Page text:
Saturday

22nd Jan 2022

Belgium goes into three-week 'lockdown light'

  • New restrictions on Belgian social life for the next three weeks, in a bid to keep the fourth wave of Covid under control (Photo: Kmeron)
Listen to article

Belgium is to go into a three-week 'lockdown light', following a meeting of federal and regional governments on Friday (26 November).

"We have to admit that we have been ambushed by the virus and that the situation is much more serious than we saw a few weeks ago", Belgian prime minister Alexander De Croo told a lunchtime press conference.

Read and decide

Join EUobserver today

Become an expert on Europe

Get instant access to all articles — and 20 years of archives. 14-day free trial.

... or subscribe as a group

De Croo added that "the pressure on our hospitals is seriously increasing and that the situation is not tenable. We have to action now."

The Belgian concertation committee of federal and regional governments decided that social life will be restricted in a variety of ways for the next three weeks.

Nightclubs will be closed, and indoor concerts where people are not seated will be cancelled. This measure will go into effect on Monday (29 November).

Bars, restaurants and night-shops will need to close their doors at 11PM. The number of people on one table in restaurants will be restricted to six, except for families larger than six. These measures will go into effect on Saturday (27 November).

Private parties will be forbidden, with an exception for weddings and funerals. However, it is still allowed to have guests at home.

At work and school, on the other hand, there are no upgraded restrictions. The last committee decided that teleworking is mandatory four days a week, and that people can only go to the office one day a week.

Schools will remain open, as will universities.

De Croo reiterated that these "measures will only makes sense if everyone follows them."

The committee decided to accelerate the vaccination campaign. Regional governments will organise test centres where people can get tested for free.

The committee decided to meet urgently after hospitals and doctors said they could no longer handle the situation. From 16 to 22 November, on average 16,100 people tested positive for Covid daily. On 22 November that number was already 25,365 .

Currently, 669 intensive-care beds are filled with Covid patients, well over the emergency threshold of 500, and in the worst-case scenario, 1,250 intensive-care beds, a maximum capacity, would be filled by Christmas.

Belgium has not been able to organise roll-out of the booster jab in time to prevent the fourth wave. De Croo announced that on Saturday (27 November) a plan will be made to accelerate the booster jab for every adult.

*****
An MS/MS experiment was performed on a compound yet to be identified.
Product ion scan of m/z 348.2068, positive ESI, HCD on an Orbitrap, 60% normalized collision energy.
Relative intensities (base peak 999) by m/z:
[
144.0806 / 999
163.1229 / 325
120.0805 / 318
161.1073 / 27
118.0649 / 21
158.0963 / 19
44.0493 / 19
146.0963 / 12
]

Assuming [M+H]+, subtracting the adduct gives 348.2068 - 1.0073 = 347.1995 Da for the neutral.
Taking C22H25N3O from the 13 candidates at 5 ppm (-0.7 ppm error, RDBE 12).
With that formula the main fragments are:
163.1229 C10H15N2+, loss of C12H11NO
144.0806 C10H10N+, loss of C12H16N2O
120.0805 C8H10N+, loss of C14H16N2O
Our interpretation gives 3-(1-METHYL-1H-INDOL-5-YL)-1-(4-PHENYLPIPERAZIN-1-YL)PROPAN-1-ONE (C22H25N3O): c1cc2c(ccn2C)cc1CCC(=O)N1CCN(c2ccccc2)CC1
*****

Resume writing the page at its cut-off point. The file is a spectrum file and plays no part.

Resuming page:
Before the Belgian governments met, European Commission president Ursula von der Leyen announced the bloc will take the initiative to block all air travels from Southern Africa, where a new variant of Covid-19 has been found.

Belgium outlines summer Covid relaxation plans

Belgian prime minister Alexander De Croo announced that from 9 June restaurants, cinemas, theatres and fitness centres will be able to open their doors again. Indoor and outdoor events will steadily be able to host more people.

Central Europe struggles with new Covid-19 wave

A new wave of Covid-19 infections has been sweeping through central Europe, where the vaccination rate is generally below the EU average - partly due to low trust in institutions.

EU Commission: This Covid wave will not hit economy as hard

"Our estimate is that the economic consequences will not be as serious as they have been last winter," economic commissioner Paolo Gentiloni told reporters when presenting the executive's economic recommendations for EU countries.

News in Brief

  1. 'No embargo' on meetings with Putin, EU says
  2. Austria to fine unvaccinated people €3,600
  3. MEP: Airlines should start paying for CO2 sooner
  4. Twitter forced to disclose what it does to tackle hate speech
  5. EU watchdog calls for ban on political microtargeting
  6. MEPs adopt position on Digital Service Act
  7. Blinken delivers stark warning to Russia in Berlin
  8. Hungary's Orbán to discuss nuclear project with Putin

Opinion

Covid: what Germany got right - and wrong

Objectively speaking, German politicians have earned a good report card for their management of the corona pandemic so far. Why then is there so much anger about the national coronavirus response?

Latest News

  1. Lawyers threaten action over new EU gas and nuclear rules
  2. MEPs urge inclusion of abortion rights in EU charter
  3. EU orders Poland to pay €70m in fines
  4. Dutch mayors protest strict lockdown measures
  5. Macron promises strong EU borders
  6. MEPs to crackdown on digital 'Wild West'
  7. Macron calls for new security order and talks with Russia
  8. Macron's vision will hit EU Council veto buffers

Join EUobserver

Support quality EU news

Join us